Wednesday, February 28, 2024

An epic tale of the West Country


 by Ben Soton

The Armour of Light by Ken Follett: Macmillan 2023; 752 pp; £25:00 Hbk, £6:00 Pbk

The Armour of Light is the fifth novel set in the fictional West Country city of Kingsbridge.  The previous four include The Pillars of the Earth set in the 12th century; The World Without End, covering the Hundred Years War and the Black Death and the Column of Fire set during the Reformation.  Meanwhile in 2020 Follet wrote the prequel The Evening and the Morning set in the years before the Norman Conquest.     
Follett’s latest novel is set during the Industrial Revolution, covering the period from 1792 to 1824.  Kingsbridge is now a centre of cloth-making; with the inevitable class-struggle between employers and workers.  The novel includes strikes, machine-breaking and in general highlights many of the injustices of the period.
The Armour of Light also highlights religious differences between the Anglican Church, favoured by the Establishment and the Methodists, who were in turn favoured by more progressive employers and some workers.  We  see an element of scandal with members of the gentry having affairs with member of the lower orders and a focus on events abroad; namely the French Revolution and the Napoleonic Wars.  To summarise the book could be described as Silas Marmer meets Jane Austin, meets Sharpe.     
The novel is however a product of Follet’s politics; which he describes as centre-left.  Ken Follett, the husband of former Labour MP Barbera Follett, is a committed Blairite and almost certainly a supporter of the present Labour leadership.  The book’s heroes are the better or progressive manufacturers; namely Amos Barrowfield and David Shoveler (known as Spade).  Both men, although committed Methodists, are involved in affairs with female members of the gentry.  The novel’s leading villain is Alderman Hornbeam, a bad employer and harsh magistrate.  Another character portrayed in a positive light is Sal Clitheroe, essentially an early form of trade-union moderate who favours class collaboration.  But her husband Jarge Box, a more militant worker who sympathizes with the French Revolution, is portrayed as a drunken, hot-headed fool.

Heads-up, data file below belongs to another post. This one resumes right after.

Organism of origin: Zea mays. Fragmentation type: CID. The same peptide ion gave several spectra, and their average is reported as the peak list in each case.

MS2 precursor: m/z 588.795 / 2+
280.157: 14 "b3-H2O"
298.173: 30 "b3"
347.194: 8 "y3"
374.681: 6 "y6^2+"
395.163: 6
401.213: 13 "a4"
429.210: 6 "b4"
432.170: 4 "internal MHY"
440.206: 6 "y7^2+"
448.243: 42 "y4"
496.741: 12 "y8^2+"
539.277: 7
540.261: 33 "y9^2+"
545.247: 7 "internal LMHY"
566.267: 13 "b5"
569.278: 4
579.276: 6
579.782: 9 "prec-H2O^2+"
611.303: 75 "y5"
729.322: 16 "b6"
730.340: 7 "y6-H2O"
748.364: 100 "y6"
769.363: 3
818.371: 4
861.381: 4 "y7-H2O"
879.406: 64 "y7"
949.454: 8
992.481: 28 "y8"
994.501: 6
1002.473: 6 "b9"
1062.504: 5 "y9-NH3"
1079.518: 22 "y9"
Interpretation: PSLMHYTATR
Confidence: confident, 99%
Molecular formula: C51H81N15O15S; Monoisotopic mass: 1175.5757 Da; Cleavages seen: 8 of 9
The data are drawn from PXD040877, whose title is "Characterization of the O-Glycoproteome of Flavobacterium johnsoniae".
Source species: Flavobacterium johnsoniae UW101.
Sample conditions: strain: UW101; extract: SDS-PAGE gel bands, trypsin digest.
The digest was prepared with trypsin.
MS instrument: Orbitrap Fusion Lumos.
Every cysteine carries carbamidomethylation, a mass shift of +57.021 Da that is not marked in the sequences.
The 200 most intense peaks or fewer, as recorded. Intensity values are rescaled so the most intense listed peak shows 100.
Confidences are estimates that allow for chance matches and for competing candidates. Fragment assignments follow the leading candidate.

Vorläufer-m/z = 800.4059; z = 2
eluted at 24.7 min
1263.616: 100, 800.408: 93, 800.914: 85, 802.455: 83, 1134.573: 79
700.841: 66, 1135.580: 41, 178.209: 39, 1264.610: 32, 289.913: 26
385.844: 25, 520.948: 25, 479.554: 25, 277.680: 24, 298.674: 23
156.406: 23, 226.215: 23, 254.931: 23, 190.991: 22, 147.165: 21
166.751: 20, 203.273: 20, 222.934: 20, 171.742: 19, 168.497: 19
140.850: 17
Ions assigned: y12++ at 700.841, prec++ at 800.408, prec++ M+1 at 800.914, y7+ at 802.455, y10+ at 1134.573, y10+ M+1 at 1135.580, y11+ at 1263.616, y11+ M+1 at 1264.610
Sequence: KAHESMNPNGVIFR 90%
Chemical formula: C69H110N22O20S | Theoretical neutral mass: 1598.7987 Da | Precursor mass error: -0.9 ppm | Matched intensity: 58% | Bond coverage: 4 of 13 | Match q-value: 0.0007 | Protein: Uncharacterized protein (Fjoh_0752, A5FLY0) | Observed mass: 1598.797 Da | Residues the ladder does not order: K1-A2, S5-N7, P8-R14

Many of the main characters find themselves either on or near the battlefield at Waterloo.  This is an obvious attempt by Follett to promote “national unity” above that of class; a concept rejected by Marxists.  Ironically, at one point in the story Jarge Box argues that the Napoleonic Code may well be a fairer legal system than English Common Law; not so much the drunken fool there.   
Despite its faults The Armour of Light is still an enjoyable read; especially when Follett’s last novel the apocalyptic Never was such a disappointment.  It is well researched and contains interesting and useful historical information.  What is also interesting is whether Follett, who turns seventy-five this year, will write a sixth and final Kingsbridge novel; taking the city into the present day.    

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